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Teething is one of babyhood’s great puzzlements. When a happy infant morphs into a cranky fidget, or a cool little forehead suddenly goes hot, parents aren’t sure if they’re faced with an ill baby or one who’s sprouting a pearly white incisor. Some even blame teething for the minor illnesses and behavioral changes that commonly start at about 6 months — about the time the first baby tooth makes its debut.
Pediatric researchers, though, insist that teething produces nothing but teeth. A small study published recently in the journal Pediatrics supports this contention, finding no association between emerging baby teeth and “symptoms” ranging from crying to poor sleep.
Expert opinions notwithstanding, parents remain staunchly unconvinced. “I’m fooled every time,” says Tracy Foster of Boise, Idaho, mother of Brooke, 25 months, and Lauren, 6 months. “First I think, ‘Oh no! She’s sick!’ and then I check her gums and see that she’s teething.”
Almost universally, mothers and fathers find that new baby teeth are accompanied by at least one symptom ranging from a mild rise in temperature to irritability, wakefulness, facial rashes, drooling, ear rubbing and a loss of appetite for solids.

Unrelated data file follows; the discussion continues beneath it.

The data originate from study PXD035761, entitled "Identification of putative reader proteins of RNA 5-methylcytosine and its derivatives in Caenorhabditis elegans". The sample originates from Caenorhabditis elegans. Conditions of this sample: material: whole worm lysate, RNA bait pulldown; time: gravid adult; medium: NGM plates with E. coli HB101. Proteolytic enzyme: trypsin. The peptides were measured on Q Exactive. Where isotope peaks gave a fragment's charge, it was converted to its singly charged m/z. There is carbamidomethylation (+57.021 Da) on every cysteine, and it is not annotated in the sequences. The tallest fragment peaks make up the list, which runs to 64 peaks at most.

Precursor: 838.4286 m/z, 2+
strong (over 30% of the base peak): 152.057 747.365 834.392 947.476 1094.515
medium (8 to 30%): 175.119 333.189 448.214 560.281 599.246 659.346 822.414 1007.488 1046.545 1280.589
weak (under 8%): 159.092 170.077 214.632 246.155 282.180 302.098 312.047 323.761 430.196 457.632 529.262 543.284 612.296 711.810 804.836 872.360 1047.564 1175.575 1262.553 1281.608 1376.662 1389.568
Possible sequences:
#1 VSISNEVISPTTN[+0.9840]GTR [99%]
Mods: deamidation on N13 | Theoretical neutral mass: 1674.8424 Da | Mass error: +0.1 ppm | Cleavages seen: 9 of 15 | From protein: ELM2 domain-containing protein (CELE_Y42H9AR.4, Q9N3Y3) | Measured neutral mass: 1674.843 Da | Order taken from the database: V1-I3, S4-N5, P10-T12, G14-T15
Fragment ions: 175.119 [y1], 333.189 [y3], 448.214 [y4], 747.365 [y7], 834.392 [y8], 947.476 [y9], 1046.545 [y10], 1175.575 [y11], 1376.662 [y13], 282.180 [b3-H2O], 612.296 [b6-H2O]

No one denies that teething hurts. While that serrated little incisor, canine or molar is working its way through the sore gum, babies are bound to fret — and parents are bound to share their pain. But some comfort can be derived from understanding the process. Babies have 20 primary teeth buried in their gums. The lower front teeth (central incisors) usually erupt at about 6 months of age, followed by the upper front teeth. Next are the upper and lower teeth at either side of the central incisors, followed by the upper and lower molars. The canines are next, with the last set of molars usually erupting by age 2.
The usual symptoms
“Many babies go through teething with no problems,” says Pamela DenBesten, D.D.S., chairwoman of the Division of Pediatric Dentistry at the University of California, San Francisco. When babies do have symptoms, she says, increased drooling is among the most common, along with rashes around the mouth. Others include irritability and sleep disturbances. Some parents say that teething causes loose stools or diaper rash, though studies have found no such correlation.
Whatever the case may be, any physical symptoms that a parent would consider serious when a child isn’t teething should be considered just as serious when a child is teething — and a doctor should be called.
What exactly happens during teething may be open to debate, but one thing is certain: Parents should never trivialize a baby’s distress. And they might consider viewing the glass as half-full. “Teething can be hard,” says Foster, “but it’s also exciting. It means my baby is growing up.”